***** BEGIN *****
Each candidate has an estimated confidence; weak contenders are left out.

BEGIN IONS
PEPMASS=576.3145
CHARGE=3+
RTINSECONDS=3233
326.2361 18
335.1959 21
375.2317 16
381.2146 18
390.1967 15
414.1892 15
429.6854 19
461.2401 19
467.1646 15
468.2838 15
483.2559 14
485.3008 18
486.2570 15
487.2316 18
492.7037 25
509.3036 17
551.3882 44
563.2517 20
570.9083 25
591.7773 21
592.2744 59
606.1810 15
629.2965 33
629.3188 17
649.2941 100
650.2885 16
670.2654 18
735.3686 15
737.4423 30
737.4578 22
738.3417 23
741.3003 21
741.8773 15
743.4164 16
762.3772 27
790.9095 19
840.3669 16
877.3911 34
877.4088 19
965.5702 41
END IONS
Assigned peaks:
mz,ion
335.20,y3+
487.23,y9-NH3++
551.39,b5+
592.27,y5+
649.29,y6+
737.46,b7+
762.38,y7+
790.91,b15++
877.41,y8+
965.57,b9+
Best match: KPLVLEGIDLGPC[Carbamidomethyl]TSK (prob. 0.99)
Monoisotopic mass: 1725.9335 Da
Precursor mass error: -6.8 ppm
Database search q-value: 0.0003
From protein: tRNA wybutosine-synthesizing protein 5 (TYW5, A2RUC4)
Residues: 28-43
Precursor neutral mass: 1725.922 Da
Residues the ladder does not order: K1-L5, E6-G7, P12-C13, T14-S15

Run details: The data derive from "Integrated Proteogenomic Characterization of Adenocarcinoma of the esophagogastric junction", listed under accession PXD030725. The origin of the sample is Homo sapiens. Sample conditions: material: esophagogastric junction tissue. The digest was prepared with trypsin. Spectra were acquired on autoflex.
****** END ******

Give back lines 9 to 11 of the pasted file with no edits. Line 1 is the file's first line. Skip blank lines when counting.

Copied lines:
381.2146 18
390.1967 15
414.1892 15